These objects together with other objects, features and advantages of the invention will become more readily apparent from the following detailed description when taken in conjunction with the accompanying drawings wherein like elements are given like reference numerals throughout.
FIG. 1 is an illustration of the protective balaclava of the present invention;
FIG. 2 is an illustration of the ground crew version of the invention worn beneath a chemical respirator; and
FIG. 3 is an illustration of the aircrew version of the present invention worn beneath a flight helmet assembly.
The present invention is a protective hood (balaclava) for ground and aircrews. The reader's attention is now directed towards FIG. 1, which is an illustration of one embodiment of the present invention. As shown in FIG. 1, the hood is patterned in such a way as to fit over the head and neck with a flared portion or apron to cover the shoulders. It is designed to be worn under a standard chemical mask respirator.
The hood of FIG. 1 is fabricated using activated charcoal cloth produced by Von Blucher in West Germany. Other carbon cloth materials have potential for use with this invention, including that of Remploy Ltd. from the U.K. The advantage of using activated charcoal cloth in a back up system for chemical respirators is that the hood provides absorptive layers for additional protection against agent vapors.
Most operational hoods are quite effective in preventing liquid contamination from gaining access to the wearer's skin, but do not provide an effective vapor barrier. Indeed, vapor can easily creep under the current hoods during field conditions and will likely cause blistering in a matter of a few days. During shelter processing, vapor levels in the Liquid Hazard Area are high enough that problems can be expected in only a few pass-through with current equipment. A simple, inexpensive, disposable, absorptive Balaclava worn close to the skin is a preferrable alternative to exposure to bare skin.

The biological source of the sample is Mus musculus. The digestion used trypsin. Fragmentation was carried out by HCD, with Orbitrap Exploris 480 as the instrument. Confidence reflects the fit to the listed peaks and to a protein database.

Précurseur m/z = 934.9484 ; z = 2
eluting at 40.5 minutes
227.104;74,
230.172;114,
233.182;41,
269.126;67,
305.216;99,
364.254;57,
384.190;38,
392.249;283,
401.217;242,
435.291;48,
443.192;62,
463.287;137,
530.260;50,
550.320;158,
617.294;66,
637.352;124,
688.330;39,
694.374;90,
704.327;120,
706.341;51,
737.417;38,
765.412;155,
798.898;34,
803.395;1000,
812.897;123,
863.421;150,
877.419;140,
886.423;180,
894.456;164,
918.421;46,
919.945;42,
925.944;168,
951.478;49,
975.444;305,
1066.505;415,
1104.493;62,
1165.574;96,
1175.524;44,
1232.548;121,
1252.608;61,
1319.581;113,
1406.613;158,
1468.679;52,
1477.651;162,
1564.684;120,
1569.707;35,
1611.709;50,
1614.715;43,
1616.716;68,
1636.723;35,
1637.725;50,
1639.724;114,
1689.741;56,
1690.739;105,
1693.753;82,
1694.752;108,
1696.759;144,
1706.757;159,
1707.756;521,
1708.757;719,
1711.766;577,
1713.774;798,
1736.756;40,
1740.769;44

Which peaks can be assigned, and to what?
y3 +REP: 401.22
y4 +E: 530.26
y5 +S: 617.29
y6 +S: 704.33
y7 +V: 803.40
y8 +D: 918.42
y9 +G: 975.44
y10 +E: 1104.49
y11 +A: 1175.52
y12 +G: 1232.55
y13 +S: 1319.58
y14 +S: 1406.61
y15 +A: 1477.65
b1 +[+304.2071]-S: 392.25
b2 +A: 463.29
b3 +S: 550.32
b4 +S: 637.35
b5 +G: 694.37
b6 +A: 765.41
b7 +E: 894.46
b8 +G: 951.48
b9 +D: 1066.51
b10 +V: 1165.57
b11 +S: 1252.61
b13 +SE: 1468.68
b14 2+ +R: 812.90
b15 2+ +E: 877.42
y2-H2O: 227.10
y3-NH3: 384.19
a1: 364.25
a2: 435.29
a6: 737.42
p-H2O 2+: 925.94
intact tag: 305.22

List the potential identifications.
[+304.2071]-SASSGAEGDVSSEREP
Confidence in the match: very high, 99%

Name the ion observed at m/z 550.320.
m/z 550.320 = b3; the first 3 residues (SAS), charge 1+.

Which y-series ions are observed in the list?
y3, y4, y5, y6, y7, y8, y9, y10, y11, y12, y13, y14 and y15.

The embodiment of the invention depicted in FIG. 1 can serve ground and air crews as an under-the-helmet disposable charcoal fabric hood that overlaps the top of conventional protective garments such as the under coverall. In one embodiment of the invention the facial opening can be drawn over the periphery of the facepiece of a chemical biological oxygen (CBO) mask. In this fashion, the "head sock" would protect the exposed skin and eye/respirator(s). The devices designed by others, and especially Canda, constitutes systems used to fully protect the person from a liquid/vapor agent threat when used with a filter/blower or other filter canister. During the donning/doffing sequence, it has been established that similar prior art systems will not provide the required protection to exposed skin, eyes or respiratory tract. This is also true if the filter/blower system in Canda's system were to fail. Therefore, it is recommended that the proposed balaclava be worn under the system designed by Canda for complete protection. The Canda system acts only as a shield and not as an absorptive filter against agents in vapor form. Therefore, the proposed balaclava has a fully separate function along with unique design over the other standard or developmental chemical defense respirators, i.e., it is designed to provide back up protection for the various failure modes in current mask/respirator designs.
Another advantage of the present invention is that impregnation of the permeable cloth directly under the respirator provides a unique leak free face seal 100 in both the ground and aircrew versions of the balaclava. This, coupled with small air passages through the thin rubber impregnated layer, provides for demisting of the lenses when wearing an aircrew mask with oxygen regulator on a safety setting.
FIG. 2 is an illustration of the balaclava worn beneath a chemical respirator. As mentioned above, the ground crew version of the invention is designed to be worn under any standard ground crew chemical mask/respirator, e.g. M17Al, XM-40, MCU-2/P. The activated charcoal cloth has been impregnated with a 1 inch flexible strip of rubber (viton, silicone or other) directly under the mask seal to reduce potential in-board leakage of toxic agents. Any leak that might occur between the face and the rubber impregnated strip would pass through the activated charcoal cloth and be filtered.
FIG. 3 is an illustration of the balaclava worn beneath a flight helmet assembly by any aircrew member. The aircrew Balaclava is similar in design that of the ground crew version except that: the cloth immediately over/around the eyes is removed and special eye lens are sealed in the openings; the rubber strip impregnated into the cloth would be configured to fit directly beneath an oronasal pressure demand mask; small tubes would be passed through the oronasal rubber strip to the lens cavity to prevent/reduce fogging of the lens and increased protection when safety pressure is selected and; the crewmember would breath in-line filtered oxygen from the regulator through the mask cavity and through the charcoal cloth to increase the protection factor by filtration.